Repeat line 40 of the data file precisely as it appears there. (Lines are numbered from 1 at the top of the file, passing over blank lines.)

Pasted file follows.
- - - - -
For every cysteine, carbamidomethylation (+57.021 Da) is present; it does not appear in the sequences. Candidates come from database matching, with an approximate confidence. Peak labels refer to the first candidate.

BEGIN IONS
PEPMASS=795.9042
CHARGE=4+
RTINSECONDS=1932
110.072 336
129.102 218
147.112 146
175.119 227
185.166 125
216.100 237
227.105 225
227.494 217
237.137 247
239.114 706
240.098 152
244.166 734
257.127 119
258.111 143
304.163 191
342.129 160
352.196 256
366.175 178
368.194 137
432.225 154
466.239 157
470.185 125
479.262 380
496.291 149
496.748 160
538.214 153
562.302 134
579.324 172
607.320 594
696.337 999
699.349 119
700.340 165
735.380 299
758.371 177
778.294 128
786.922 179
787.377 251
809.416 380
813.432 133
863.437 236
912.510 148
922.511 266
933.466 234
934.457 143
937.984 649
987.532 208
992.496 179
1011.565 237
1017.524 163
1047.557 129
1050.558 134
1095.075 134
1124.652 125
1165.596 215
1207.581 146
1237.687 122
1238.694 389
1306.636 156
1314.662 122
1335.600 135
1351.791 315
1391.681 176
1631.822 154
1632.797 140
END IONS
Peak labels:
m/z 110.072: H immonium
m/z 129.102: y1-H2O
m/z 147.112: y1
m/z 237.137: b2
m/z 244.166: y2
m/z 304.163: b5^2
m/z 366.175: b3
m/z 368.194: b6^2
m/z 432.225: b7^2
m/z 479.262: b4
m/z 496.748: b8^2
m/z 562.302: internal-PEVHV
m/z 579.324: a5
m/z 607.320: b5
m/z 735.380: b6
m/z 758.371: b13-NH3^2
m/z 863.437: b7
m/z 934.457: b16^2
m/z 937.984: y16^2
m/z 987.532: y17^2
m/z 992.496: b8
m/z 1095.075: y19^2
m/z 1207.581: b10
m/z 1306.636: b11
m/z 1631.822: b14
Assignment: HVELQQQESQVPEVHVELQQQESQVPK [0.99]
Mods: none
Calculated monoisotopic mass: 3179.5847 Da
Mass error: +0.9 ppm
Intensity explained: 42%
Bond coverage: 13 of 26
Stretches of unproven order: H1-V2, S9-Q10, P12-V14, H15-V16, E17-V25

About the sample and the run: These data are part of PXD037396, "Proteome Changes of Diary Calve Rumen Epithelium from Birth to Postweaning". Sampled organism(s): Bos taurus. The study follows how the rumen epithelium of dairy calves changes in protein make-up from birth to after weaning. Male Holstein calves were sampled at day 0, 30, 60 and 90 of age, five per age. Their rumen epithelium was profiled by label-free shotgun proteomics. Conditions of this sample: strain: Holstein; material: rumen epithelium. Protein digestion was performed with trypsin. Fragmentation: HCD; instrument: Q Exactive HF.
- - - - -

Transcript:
778.294 128